Does Trump's Budget Really Cut 'Meals on Wheels'?

President Donald Trump's "America First" 2018 budget blueprint includes large cuts to the funding of many government agencies, but would that necessarily affect the operation of Meals on Wheels, which feeds millions of senior citizens?

(Photo: REUTERS/Joshua Roberts)U.S. President Donald Trump's overview of the budget priorities for Fiscal Year 2018 are displayed at the U.S. Government Publishing Office (GPO) on its release by the Office of Management and Budget (OMB) in Washington, U.S. March 16, 2017.

A number of news organizations reported that Trump's budget cuts funding for Meals on Wheels because of cuts to the Community Development Block Grants program. Washington Post fact checker Glenn Kessler points out, however, that only a few local Meels on Wheels programs are partially funded by the CDBG. 

In his press briefing, White House budget director Mick Mulvaney said, "We want to give you money for programs that don't work. I can't defend that anymore."

While several media sources claimed Mulvaney was saying Meals on Wheels doesn't work, Kessler believes, "his comments have been misinterpreted," because Mulvaney was talking about the CDBG, not Meals on Wheels.

CDBG funds regularly go into pork-barrel and business-subsidy schemes with a cronyish flavor, and that's the reason the program has been a prime target for budget-cutters for decades, in administration after administration, added Walter Olson in an op-ed in National Review.

Meals on Wheels clarified in a statement that the nationwide network, comprised of 5,000, local, community-based programs, receives 35 percent of its total funding for the provision of congregate and home-delivered meals from the federal government through the Older Americans Act, administered by the U. S. Department of Health and Human Services, Administration for Community Living.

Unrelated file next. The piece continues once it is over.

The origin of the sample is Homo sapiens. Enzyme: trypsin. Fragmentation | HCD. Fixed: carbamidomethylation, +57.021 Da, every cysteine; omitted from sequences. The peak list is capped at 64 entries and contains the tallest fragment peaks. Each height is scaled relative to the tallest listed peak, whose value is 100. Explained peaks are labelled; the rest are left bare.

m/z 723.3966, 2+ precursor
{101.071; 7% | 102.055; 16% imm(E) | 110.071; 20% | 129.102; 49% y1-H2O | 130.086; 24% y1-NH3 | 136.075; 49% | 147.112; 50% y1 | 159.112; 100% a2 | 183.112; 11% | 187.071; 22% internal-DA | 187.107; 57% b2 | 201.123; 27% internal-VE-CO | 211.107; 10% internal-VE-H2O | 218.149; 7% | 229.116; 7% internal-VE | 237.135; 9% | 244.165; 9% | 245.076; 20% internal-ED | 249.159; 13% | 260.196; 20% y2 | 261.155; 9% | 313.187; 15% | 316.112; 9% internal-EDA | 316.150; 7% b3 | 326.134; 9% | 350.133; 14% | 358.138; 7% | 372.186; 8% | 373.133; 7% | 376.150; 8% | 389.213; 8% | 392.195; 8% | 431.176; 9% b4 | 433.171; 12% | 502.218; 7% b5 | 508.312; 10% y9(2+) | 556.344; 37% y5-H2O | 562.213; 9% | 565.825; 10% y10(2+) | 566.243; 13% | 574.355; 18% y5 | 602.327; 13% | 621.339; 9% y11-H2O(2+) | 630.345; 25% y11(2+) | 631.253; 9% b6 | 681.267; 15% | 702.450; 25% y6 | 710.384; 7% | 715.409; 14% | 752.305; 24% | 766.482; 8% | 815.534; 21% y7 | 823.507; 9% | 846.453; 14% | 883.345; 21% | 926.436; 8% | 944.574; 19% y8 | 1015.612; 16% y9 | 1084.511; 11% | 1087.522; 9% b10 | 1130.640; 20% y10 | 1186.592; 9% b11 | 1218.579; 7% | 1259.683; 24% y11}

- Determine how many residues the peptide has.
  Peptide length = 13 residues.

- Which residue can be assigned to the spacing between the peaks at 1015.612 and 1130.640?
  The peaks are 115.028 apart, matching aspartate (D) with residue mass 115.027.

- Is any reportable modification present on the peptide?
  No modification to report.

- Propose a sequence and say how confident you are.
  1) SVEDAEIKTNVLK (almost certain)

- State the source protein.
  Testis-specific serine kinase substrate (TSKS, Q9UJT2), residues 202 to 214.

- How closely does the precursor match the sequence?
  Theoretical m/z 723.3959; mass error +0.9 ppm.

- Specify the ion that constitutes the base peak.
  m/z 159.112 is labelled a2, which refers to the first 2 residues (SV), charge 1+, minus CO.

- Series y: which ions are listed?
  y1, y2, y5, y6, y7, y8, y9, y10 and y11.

Other federal funding sources that support the program operations "may include" the Community Development Block Grant, Community Services Block Grant or the Social Services Block Grant, Meals on Wheels adds. "In addition, programs rely on contributions from state or local governments, private donations and other resources to cover the rest, demonstrating one of the best examples of a successful public-private partnership. Meals on Wheels America, the largest and oldest national organization representing senior nutrition programs across the country, receives only 3% of its funding from the government, specifically to run the National Research Center on Nutrition and Aging."

Page 21 of the document, titled "America First: A Budget Blueprint to Make America Great Again" and released Thursday, states, "The President's 2018 Budget requests $69.0 billion for HHS, a $15.1 billion or 17.9 percent decrease from the 2017 annualized CR level."

Meals on Wheels further explains that the 35 percent of funding that comes from the Older American Act Nutrition Program "could be effected if that 17.9 percent cut to HHS resulted in a cut to programs within."

It adds that its programs would also be affected by cuts to the Community Service Block Grant, Community Development Block Grant or the Social Services Block Grant because some states choose to use those funds to support their Meals on Wheels programs above and beyond the 35 percent covered by the Older Americans Act. But programs also rely on contributions from state, local, private donations and other resources to cover the rest, as public-private partnership.

"The problem with a skinny budget is it is lean on details. So, while we don't know the exact impact yet, cuts of any kind to these highly successful and leveraged programs would be a devastating blow to our ability to provide much-needed care for millions of vulnerable seniors in America, which in turn saves billions of dollars in reduced healthcare expenses," Ellie Hollander, president and CEO of Meals on Wheels America, says in the statement.

How much, if any, of the federal government funds that go to Meals on Wheels will be cut is yet to be determined. The budget will go to Congress next, where many of those details will be worked out.

Cuts to foreign aid in Trump's budget have also been controversial. 

A diverse group of Christian leaders and famous Christians signed a letter sent to House and Senate majority and minority leadership Thursday, urging them to avoid making "disproportionate" cuts to foreign aid programs that work to serve the impoverished, starving and displaced people across the globe.

"As followers of Christ, it is our moral responsibility to urge you to support and protect the International Affairs Budget, and avoid disproportionate cuts to these vital programs that ensure that our country continues to be the 'shining city upon a hill,'" the letter reads, adding that the International Affairs Budget brings "hope to poor, hungry, vulnerable and displaced men, women and children around the world."